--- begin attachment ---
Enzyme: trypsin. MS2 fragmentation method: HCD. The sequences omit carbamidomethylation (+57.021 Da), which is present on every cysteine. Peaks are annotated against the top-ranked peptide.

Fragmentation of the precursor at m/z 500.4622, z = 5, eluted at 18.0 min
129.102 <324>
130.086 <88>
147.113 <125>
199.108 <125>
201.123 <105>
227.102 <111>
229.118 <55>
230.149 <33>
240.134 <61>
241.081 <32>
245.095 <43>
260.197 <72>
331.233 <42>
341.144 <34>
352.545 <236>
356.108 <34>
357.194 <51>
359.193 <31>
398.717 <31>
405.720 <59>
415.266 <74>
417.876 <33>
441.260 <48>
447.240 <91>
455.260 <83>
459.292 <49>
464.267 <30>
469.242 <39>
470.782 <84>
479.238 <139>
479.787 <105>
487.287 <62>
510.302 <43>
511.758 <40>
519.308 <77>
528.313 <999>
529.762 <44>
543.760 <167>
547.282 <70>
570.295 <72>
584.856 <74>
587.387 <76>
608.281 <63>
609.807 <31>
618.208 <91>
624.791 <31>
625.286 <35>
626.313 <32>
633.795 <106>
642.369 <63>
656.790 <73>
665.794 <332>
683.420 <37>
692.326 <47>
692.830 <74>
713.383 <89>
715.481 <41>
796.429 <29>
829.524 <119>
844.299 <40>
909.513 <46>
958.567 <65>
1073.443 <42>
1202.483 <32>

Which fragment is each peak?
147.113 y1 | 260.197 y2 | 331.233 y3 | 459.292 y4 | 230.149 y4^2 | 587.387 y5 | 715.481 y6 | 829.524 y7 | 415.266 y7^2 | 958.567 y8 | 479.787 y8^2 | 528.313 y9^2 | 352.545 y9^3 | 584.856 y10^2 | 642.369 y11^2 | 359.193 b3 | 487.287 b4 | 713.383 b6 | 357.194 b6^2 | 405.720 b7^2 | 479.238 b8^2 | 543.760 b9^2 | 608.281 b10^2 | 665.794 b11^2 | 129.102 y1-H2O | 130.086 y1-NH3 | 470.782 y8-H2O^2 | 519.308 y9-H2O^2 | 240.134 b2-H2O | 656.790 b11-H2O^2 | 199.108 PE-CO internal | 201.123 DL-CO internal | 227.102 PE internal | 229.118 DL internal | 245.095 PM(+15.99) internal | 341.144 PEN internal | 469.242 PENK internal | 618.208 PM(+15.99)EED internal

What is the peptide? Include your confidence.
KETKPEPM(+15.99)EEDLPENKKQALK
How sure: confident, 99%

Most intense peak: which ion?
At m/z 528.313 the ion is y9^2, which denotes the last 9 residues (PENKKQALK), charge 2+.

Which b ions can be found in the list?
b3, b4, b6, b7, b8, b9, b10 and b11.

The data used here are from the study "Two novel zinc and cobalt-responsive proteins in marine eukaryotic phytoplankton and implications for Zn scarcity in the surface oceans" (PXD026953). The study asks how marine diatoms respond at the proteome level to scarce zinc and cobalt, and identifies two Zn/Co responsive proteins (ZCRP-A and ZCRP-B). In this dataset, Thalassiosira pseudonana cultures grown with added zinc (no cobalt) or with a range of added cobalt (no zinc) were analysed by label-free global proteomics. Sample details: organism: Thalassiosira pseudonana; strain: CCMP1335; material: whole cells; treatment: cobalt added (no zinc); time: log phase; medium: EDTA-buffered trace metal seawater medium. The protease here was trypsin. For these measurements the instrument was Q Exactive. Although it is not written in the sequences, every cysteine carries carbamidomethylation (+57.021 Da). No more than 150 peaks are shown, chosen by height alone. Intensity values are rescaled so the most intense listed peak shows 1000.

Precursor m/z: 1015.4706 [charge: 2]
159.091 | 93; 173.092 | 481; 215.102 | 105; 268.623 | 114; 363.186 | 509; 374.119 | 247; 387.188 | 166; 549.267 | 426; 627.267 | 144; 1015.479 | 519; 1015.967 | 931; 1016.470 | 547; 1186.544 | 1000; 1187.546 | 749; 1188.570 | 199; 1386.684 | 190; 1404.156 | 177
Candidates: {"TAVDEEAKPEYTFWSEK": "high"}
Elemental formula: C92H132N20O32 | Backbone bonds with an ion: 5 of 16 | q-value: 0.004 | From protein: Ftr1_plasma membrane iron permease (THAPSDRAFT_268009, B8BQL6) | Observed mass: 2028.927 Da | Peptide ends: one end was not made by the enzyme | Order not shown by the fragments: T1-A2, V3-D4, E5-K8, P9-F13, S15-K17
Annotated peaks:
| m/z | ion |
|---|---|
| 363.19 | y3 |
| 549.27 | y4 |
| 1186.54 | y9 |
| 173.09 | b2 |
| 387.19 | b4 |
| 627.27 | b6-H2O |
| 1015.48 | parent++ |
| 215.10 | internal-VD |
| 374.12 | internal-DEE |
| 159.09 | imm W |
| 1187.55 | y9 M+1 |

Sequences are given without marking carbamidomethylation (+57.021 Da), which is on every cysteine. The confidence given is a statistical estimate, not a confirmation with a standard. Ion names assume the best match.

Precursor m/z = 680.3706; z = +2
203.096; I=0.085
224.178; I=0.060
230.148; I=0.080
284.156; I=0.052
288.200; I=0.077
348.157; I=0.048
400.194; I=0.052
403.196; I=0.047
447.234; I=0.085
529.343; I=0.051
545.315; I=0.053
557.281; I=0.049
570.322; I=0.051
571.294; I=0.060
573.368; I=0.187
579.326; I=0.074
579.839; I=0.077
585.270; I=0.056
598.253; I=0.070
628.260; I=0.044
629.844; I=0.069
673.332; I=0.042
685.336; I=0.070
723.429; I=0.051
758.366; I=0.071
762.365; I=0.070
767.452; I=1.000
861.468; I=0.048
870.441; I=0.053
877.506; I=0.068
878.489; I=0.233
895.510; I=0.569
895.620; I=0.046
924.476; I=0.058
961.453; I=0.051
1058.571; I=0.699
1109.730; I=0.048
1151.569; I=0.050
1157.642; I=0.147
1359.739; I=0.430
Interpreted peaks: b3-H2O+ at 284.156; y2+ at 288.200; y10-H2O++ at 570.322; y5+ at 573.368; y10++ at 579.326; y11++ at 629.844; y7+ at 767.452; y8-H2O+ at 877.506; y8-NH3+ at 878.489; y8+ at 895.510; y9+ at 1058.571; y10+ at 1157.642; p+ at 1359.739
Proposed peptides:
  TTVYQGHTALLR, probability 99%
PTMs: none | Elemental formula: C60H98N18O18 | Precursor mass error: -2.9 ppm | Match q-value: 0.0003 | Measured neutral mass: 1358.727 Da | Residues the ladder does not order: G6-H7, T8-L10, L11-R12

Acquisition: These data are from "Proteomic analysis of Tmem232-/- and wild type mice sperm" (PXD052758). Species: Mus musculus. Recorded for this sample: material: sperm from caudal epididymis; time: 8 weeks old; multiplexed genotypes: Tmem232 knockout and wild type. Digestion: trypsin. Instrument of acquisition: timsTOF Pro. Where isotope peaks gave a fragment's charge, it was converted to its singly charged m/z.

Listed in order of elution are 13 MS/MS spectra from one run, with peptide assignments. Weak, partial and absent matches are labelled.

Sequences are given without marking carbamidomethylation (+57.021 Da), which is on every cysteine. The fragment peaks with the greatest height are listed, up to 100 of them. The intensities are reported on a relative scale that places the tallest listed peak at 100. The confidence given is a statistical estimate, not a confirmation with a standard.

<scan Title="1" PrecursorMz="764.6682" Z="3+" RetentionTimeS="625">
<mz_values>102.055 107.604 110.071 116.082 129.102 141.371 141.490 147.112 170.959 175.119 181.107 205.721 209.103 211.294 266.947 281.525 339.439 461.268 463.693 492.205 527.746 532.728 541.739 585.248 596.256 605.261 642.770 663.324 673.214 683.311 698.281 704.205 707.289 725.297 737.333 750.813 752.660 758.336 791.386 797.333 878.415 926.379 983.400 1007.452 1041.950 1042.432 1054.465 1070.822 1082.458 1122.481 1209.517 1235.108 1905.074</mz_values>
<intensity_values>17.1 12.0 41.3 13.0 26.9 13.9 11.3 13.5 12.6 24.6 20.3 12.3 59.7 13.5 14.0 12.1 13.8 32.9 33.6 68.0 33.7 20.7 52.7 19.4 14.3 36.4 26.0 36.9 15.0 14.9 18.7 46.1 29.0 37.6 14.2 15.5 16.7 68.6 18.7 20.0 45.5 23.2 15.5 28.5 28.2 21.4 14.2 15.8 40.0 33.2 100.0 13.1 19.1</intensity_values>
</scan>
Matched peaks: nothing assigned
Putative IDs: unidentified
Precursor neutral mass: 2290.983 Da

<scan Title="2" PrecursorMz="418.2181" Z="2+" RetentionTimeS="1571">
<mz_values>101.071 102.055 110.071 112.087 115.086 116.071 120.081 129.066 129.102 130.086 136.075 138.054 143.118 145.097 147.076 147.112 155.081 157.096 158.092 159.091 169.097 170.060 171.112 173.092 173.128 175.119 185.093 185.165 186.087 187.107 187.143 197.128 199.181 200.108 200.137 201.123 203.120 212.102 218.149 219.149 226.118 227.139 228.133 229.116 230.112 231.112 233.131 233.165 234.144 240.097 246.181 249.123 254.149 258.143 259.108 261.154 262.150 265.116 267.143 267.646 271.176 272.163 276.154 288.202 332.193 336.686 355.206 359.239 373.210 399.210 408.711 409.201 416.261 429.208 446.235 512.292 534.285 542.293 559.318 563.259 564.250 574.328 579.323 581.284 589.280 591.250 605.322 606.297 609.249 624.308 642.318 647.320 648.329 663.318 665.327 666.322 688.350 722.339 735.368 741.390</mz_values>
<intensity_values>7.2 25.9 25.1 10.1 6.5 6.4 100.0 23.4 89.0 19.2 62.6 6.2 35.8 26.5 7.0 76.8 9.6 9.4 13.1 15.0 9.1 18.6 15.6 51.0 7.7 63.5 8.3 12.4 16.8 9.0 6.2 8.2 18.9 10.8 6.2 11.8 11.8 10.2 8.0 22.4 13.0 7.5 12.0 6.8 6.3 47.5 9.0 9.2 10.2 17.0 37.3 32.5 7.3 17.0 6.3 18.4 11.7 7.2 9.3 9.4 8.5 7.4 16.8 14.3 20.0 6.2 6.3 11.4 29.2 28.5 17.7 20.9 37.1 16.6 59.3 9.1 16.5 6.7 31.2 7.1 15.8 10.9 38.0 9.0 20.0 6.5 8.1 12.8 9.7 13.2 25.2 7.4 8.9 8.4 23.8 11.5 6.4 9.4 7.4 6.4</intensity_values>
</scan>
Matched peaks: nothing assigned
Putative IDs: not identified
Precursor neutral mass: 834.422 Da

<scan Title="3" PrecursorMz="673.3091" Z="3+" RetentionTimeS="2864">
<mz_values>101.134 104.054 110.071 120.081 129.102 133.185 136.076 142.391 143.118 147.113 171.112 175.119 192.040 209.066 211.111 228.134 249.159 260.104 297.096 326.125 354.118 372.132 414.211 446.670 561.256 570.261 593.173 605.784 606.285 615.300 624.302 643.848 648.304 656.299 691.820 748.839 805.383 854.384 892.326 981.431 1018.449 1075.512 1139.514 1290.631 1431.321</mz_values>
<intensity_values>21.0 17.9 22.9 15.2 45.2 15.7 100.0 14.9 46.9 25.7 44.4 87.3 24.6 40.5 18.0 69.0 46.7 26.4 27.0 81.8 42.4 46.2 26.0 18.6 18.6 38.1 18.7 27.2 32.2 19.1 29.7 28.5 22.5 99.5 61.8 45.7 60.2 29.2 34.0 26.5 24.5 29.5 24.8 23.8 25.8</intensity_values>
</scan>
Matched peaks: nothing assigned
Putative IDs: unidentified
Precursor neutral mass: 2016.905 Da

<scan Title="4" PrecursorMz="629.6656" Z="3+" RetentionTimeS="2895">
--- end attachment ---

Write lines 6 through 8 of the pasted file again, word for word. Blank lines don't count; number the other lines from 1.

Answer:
199.108 <125>
201.123 <105>
227.102 <111>